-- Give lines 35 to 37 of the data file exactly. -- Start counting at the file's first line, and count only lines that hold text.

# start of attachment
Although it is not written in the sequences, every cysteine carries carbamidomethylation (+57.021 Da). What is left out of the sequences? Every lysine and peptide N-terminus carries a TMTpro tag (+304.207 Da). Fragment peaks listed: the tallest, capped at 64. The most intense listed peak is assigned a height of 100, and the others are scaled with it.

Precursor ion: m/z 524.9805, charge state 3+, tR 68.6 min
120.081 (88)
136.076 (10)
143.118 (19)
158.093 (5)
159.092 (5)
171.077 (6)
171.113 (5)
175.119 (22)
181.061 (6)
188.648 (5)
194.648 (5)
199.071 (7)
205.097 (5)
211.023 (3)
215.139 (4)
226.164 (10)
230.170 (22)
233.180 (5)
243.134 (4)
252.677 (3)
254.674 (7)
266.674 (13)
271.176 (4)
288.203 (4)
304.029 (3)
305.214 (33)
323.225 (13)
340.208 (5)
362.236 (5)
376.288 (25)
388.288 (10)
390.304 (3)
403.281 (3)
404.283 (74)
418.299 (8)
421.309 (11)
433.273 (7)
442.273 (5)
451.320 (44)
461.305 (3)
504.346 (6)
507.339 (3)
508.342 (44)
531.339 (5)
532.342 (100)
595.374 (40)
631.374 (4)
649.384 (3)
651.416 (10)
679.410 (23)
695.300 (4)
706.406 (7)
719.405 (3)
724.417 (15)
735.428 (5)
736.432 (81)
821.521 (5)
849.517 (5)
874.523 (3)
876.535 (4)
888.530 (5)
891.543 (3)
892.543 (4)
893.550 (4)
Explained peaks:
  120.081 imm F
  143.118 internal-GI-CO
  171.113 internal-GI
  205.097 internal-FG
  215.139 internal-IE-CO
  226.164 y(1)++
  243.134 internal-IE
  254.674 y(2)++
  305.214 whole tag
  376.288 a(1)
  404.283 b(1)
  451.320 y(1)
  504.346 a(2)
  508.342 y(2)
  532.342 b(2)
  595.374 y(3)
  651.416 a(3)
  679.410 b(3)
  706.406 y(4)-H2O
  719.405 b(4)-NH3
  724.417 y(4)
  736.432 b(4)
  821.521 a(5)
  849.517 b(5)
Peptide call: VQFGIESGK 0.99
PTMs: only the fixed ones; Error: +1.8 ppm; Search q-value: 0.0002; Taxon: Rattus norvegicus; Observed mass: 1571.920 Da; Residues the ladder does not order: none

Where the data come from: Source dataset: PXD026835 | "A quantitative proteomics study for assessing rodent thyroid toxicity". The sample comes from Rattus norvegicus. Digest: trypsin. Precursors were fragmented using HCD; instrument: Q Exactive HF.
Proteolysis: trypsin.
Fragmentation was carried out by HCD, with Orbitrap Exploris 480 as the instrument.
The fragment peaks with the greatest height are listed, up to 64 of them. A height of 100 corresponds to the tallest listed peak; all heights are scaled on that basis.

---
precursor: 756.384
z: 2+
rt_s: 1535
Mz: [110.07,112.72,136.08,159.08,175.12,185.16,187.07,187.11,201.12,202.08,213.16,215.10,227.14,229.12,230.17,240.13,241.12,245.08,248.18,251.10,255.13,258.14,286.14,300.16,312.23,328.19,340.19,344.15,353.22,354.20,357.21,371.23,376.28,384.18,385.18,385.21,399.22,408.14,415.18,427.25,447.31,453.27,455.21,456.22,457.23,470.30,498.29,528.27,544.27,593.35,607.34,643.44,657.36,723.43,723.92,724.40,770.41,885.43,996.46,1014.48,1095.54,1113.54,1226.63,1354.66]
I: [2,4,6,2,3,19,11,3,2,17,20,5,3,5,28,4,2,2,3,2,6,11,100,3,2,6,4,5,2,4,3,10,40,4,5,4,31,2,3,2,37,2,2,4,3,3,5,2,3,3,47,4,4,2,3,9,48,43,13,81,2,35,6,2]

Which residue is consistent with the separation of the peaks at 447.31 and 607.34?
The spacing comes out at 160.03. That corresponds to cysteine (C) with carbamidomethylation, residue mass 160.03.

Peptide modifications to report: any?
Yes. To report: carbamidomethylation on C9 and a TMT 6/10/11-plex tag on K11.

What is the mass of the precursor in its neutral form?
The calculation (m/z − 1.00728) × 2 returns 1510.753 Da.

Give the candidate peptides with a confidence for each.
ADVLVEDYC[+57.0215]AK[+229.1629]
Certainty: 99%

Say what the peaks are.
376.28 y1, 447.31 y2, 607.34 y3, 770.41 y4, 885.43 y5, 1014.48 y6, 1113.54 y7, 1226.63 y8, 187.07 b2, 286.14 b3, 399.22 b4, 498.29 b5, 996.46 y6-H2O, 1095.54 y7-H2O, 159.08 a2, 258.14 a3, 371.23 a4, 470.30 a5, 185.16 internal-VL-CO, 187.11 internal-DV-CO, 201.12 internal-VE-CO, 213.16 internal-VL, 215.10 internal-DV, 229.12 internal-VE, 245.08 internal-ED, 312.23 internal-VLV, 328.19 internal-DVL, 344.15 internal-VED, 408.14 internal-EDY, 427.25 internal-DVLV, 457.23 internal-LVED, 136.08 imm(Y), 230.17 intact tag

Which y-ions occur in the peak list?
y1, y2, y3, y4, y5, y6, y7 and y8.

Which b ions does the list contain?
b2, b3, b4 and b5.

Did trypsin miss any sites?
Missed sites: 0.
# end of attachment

403.281 (3)
404.283 (74)
418.299 (8)